HONESDALE, PA — With warmer days ahead, the Borough of Honesdale is facing another rainy season without immediate solutions to its stormwater problems. Increased rainfall each year, the …
HONESDALE, PA — With warmer days ahead, the Borough of Honesdale is facing another rainy season without immediate solutions to its stormwater problems. Increased rainfall each year, the area’s precipitous layout and the borough’s aging infrastructure together create a perfect storm of flooding woes. One resident, whose name was not announced publicly, said at the March 14 borough council meeting that he has had enough of waiting around.
“We have a major problem,” he said, referring to his property, which has faced considerable damage from flooding, like uprooted trees. “I can’t even walk in my backyard… Somebody’s got to figure this out soon; time is of the essence.”
Indicating that his patience was now razor thin, the resident also complained that Honesdale was no closer to a solution “than we were in September.”
Just before September of 2021, state legislators announced that Honesdale would be receiving $500,000 through the Department of Community and Economic Development to kickstart the “Vine Street stormwater mitigation project.”
Rep. Jonathan Fritz said that the project would include “140 densely populated acres” encompassing the Crestmont Development and the steep streets of Ridge and Terrace near Honesdale High School. “Once complete, the drainage area would have a more direct stormwater delivery to final daylight at the Lackawaxen River.”
“Our region is increasingly affected by severe weather events that overwhelm existing drainage capacity. The resultant flooding does damage to structures and facilities, requiring time and resources to repair,” said PA Sen. Lisa Baker at the time. “It is beyond inconvenient; the cost becomes even higher if people are injured or killed. Substances and debris washing into local streams adversely affect water quality and aquatic life.”
Honesdale has its own stormwater committee dedicated to tackling the issue, headed by councilors James Jennings and William McAllister. However, given the geography of the situation, they have said that it’s going to require action from more than just borough officials. They need cooperation from other stakeholders like the local school district and nearby Texas Township.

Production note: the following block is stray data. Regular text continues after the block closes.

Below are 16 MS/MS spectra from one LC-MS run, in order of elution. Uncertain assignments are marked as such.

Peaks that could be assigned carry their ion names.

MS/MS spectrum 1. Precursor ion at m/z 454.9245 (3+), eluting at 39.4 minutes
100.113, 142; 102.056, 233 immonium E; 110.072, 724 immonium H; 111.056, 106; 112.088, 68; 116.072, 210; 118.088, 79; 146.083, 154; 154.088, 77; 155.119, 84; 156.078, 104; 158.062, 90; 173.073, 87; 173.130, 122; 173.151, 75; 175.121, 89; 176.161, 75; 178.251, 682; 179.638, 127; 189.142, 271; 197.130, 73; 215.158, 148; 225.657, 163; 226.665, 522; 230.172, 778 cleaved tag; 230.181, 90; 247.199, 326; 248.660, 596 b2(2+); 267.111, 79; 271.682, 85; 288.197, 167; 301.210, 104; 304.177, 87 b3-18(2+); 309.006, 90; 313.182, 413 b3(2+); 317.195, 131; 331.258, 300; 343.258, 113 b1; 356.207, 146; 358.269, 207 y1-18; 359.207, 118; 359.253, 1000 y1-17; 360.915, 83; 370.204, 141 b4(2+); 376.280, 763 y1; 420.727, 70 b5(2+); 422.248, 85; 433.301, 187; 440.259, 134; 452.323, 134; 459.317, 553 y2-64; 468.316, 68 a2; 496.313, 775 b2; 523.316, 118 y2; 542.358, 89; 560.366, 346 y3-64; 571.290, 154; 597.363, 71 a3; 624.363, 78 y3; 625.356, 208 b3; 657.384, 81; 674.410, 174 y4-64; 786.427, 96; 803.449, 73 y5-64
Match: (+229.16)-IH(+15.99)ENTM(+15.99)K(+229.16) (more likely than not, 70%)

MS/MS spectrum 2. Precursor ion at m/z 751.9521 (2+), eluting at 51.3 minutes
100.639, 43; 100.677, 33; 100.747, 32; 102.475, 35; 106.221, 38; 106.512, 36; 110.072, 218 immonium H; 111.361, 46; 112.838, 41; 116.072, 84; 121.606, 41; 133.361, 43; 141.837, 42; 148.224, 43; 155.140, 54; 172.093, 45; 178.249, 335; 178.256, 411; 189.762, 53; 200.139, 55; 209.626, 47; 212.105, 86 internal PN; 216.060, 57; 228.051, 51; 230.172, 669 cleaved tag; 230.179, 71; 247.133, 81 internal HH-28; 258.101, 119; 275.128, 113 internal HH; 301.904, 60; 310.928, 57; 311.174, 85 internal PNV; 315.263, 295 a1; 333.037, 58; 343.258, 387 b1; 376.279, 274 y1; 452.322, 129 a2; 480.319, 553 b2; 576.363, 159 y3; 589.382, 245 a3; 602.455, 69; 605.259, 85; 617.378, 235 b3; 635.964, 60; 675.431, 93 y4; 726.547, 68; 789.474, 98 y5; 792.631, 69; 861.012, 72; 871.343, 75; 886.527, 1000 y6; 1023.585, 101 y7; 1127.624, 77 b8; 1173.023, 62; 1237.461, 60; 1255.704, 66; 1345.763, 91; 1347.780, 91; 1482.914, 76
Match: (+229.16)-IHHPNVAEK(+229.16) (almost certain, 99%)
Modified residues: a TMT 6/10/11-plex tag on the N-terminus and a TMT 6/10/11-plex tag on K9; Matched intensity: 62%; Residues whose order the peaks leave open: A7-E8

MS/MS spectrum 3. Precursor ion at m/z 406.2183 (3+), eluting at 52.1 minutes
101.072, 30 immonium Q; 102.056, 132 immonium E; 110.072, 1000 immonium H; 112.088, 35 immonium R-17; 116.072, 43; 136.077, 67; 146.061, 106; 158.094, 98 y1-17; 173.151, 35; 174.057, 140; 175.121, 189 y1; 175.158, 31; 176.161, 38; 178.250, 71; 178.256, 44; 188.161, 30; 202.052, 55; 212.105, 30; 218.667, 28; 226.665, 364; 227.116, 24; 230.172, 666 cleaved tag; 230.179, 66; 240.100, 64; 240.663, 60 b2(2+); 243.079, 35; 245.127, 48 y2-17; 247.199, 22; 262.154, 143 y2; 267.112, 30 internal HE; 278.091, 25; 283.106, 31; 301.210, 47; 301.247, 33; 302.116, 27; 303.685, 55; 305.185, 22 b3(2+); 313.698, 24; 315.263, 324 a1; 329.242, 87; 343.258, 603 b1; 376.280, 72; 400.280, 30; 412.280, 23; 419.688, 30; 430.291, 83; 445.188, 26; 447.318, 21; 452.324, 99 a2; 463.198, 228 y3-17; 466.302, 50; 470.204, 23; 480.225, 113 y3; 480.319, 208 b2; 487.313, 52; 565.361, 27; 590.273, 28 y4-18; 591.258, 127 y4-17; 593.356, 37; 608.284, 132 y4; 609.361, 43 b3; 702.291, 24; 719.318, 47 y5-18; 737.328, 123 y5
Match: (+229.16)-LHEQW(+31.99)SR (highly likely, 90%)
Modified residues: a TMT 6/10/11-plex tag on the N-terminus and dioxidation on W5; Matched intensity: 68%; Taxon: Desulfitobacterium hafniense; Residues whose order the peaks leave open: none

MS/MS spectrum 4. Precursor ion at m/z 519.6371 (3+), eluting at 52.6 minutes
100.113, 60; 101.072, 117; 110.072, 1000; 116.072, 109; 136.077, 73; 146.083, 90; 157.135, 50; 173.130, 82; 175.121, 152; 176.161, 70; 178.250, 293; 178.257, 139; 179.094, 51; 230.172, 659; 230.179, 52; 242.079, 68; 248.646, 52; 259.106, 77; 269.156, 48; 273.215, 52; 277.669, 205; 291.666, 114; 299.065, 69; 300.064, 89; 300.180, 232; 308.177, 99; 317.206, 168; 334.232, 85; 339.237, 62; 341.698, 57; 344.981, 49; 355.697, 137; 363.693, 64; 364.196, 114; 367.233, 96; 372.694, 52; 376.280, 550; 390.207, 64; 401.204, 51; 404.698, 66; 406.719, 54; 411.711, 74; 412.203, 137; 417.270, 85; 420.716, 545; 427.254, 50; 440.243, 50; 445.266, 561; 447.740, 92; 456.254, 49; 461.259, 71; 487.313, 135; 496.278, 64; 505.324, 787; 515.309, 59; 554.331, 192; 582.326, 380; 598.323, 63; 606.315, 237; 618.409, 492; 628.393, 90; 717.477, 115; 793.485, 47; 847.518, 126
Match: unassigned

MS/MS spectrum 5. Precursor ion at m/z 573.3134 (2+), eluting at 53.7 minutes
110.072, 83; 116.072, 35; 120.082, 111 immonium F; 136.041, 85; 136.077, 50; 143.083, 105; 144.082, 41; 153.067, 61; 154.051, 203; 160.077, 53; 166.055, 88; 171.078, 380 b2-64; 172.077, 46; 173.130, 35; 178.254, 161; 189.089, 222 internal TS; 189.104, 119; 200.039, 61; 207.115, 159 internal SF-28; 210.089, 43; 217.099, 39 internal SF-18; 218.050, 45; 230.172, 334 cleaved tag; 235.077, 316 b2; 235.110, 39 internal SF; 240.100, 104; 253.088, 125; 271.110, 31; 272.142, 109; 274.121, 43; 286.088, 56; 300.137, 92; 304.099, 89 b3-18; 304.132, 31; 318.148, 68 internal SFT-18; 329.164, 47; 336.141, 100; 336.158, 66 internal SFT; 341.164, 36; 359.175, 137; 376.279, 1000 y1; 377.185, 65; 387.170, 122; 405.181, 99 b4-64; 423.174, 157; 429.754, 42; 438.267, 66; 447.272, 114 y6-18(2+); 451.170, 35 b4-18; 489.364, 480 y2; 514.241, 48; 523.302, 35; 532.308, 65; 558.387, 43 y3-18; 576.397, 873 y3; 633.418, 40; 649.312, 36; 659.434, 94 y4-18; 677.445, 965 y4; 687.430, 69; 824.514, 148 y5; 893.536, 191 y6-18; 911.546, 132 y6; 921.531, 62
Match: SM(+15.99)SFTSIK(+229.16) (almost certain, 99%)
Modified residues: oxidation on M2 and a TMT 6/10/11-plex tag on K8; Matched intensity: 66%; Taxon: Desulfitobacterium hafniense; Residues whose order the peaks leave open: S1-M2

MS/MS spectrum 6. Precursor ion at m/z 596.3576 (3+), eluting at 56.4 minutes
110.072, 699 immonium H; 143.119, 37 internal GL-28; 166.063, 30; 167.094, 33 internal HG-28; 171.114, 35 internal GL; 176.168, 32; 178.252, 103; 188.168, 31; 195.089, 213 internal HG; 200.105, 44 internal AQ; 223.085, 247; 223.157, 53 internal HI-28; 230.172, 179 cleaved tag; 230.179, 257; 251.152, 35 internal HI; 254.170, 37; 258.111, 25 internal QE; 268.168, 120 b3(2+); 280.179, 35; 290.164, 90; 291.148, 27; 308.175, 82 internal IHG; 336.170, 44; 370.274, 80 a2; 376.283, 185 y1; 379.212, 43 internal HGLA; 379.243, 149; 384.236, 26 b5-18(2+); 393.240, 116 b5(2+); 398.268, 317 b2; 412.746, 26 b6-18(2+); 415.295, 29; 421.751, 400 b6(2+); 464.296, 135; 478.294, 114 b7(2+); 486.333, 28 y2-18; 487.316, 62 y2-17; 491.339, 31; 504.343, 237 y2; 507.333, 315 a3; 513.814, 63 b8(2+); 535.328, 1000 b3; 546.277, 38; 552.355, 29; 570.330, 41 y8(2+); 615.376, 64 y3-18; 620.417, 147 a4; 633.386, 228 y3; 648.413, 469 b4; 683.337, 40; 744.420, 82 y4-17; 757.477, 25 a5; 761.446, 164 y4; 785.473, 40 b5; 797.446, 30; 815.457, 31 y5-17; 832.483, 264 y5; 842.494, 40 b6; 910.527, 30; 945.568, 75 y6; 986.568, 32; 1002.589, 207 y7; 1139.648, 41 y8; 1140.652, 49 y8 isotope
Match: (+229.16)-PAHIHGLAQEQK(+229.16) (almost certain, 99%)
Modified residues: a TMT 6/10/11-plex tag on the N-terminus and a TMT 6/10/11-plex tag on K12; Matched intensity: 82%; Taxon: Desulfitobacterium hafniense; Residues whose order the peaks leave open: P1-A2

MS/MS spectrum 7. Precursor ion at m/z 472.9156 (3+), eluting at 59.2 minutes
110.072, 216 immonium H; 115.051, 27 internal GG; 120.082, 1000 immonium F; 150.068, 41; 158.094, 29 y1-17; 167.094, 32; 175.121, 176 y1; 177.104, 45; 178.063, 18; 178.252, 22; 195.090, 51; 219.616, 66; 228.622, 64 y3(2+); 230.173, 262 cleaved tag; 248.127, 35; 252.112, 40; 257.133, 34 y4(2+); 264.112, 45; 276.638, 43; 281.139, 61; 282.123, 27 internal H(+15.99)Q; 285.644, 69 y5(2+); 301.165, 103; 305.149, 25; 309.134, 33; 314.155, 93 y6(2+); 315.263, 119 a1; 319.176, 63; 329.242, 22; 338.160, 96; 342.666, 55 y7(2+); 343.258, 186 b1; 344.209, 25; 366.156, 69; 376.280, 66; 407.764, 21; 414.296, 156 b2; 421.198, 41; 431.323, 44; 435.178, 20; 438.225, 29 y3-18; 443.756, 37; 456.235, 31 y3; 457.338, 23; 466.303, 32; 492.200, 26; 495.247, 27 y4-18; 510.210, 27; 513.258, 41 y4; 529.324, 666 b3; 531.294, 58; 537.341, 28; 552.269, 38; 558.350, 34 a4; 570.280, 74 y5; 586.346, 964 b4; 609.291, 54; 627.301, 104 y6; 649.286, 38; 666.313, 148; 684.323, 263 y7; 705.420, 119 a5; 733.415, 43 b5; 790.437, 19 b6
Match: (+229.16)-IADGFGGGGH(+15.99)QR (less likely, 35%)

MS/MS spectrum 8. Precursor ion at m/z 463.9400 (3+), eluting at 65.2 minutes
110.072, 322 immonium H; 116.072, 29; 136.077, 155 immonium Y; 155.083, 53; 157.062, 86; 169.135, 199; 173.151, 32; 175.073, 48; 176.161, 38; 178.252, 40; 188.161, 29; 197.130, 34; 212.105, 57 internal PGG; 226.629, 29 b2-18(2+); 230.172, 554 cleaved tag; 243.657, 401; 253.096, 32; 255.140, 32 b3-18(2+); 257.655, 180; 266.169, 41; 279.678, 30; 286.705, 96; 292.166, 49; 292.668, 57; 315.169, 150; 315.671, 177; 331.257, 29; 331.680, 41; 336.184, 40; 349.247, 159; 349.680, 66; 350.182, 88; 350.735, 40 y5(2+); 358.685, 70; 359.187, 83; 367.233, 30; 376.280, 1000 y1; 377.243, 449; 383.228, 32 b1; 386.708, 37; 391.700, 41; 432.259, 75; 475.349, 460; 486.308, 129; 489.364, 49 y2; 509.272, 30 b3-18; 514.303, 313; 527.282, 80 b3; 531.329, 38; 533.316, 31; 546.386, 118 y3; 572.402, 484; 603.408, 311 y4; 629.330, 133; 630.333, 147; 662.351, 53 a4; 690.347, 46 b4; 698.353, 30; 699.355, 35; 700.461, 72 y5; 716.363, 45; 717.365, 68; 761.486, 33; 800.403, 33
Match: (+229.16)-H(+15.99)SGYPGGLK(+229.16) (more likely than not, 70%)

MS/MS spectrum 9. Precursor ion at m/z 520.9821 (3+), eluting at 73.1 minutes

“You go just above us in Texas Township, the water’s pouring down through culvert pipes, across driveways, absolutely saturating my upper neighbor, absolutely saturating me,” the resident said. “Somebody has to help me. I’m really out of patience. I need to know when, how, where; but more than anything, I need to know it’s going to be [done] right. We don’t have years, we’re down to months.”
Council president James Hamill told him that they are still in the “find-a-solution phase, because we want to get it right as a borough… we want to do right by you and your neighbors.” He added that although it feels slow, the borough is actively working on bringing other stakeholders to the table.
Jennings said that the task force had scheduled such a meeting for the near future to work with these other entities, like the school district, Texas Township, state officials and the Wayne County Conservation District.
“My goal is to have your story and the story of [the Crestmont Development], and down through Vine Street and into Forest Street be the main feature of what we talk about at the task force meeting,” Jennings told the resident. “From a project perspective, from an awareness perspective, and also from a potential funding perspective, we’re working at it from all angles.”
Borough solicitor Richard Henry also offered assurance that though it might not feel like progress has been made on a surface level, things are in fact in the works.
“The council’s trying very, very hard to ascertain the specific source of this problem and address it, and the only way we can do it is [to] go outside the bounds of Honesdale Borough,” he said. Henry also added that at the next council meeting on March 28, Jennings will likely provide a report on how the task force meeting with outside stakeholders went.
During his mayor’s report, Derek Williams updated the council on the status of residents’ complaints that some local garbage collectors have been picking up trash outside of people’s homes earlier than technically allowed. The borough code states that pickups must be done between 7 a.m. and 7 p.m. The borough has already sent the garbage companies a letter reminding them of this rule. However, one hauler in particular has reportedly began working even earlier than 5 a.m.
McAllister said that he drove behind a GFL Environ-mental—formerly County Waste—truck at 4:30 a.m.
“That first letter that we put out put people on notice, and we thought we made some progress,” Williams said. “But there are a couple haulers who have returned to their practice of picking up super early in the morning.”
The mayor provided the council with another letter “with a little more vinegar” to send out to the repeat offenders. The letter has “more forceful language” indicating that “there won’t be a next time” and references consequences such as fines and revoking licenses for not following the borough code, according to the mayor and council president. The council agreed to send the letter out.
“The individual who has been bringing this to our attention deserves a resolution as soon as we humanly can do that,” Hamill said.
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